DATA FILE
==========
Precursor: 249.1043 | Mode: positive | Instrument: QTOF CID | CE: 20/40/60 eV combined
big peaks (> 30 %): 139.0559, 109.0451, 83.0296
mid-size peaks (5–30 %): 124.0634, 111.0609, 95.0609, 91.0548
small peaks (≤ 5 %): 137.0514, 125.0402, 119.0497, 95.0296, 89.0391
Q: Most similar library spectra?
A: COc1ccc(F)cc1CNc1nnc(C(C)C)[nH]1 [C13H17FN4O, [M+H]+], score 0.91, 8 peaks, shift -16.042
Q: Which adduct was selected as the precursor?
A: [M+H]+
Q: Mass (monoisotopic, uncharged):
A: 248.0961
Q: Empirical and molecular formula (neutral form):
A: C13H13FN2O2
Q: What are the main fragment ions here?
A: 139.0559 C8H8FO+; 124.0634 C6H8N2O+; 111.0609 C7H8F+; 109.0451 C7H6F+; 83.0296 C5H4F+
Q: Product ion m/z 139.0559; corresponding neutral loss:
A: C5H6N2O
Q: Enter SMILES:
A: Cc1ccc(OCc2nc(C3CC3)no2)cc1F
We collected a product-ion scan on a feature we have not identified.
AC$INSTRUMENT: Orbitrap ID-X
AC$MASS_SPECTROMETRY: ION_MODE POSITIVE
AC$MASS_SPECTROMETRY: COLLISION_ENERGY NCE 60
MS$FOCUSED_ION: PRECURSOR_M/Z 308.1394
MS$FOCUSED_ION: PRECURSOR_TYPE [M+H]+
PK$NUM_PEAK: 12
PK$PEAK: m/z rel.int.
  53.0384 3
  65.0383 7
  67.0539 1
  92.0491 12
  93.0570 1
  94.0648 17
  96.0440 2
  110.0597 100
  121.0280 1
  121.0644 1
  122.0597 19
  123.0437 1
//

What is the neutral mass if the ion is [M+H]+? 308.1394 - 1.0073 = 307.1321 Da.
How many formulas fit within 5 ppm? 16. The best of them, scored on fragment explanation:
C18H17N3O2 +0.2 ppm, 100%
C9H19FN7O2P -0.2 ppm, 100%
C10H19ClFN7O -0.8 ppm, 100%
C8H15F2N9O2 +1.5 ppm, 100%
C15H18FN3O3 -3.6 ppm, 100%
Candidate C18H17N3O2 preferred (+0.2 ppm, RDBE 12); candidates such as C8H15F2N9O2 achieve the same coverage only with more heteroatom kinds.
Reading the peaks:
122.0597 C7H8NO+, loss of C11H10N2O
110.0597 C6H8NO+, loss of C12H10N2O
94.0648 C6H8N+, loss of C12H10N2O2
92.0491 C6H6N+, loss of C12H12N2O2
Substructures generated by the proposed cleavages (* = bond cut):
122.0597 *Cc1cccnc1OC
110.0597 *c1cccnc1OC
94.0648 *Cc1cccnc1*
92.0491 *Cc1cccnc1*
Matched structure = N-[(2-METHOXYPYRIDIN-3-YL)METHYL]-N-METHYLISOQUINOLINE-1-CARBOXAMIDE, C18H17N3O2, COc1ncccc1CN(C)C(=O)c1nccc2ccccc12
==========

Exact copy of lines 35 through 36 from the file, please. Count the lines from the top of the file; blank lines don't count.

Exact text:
  121.0280 1
  121.0644 1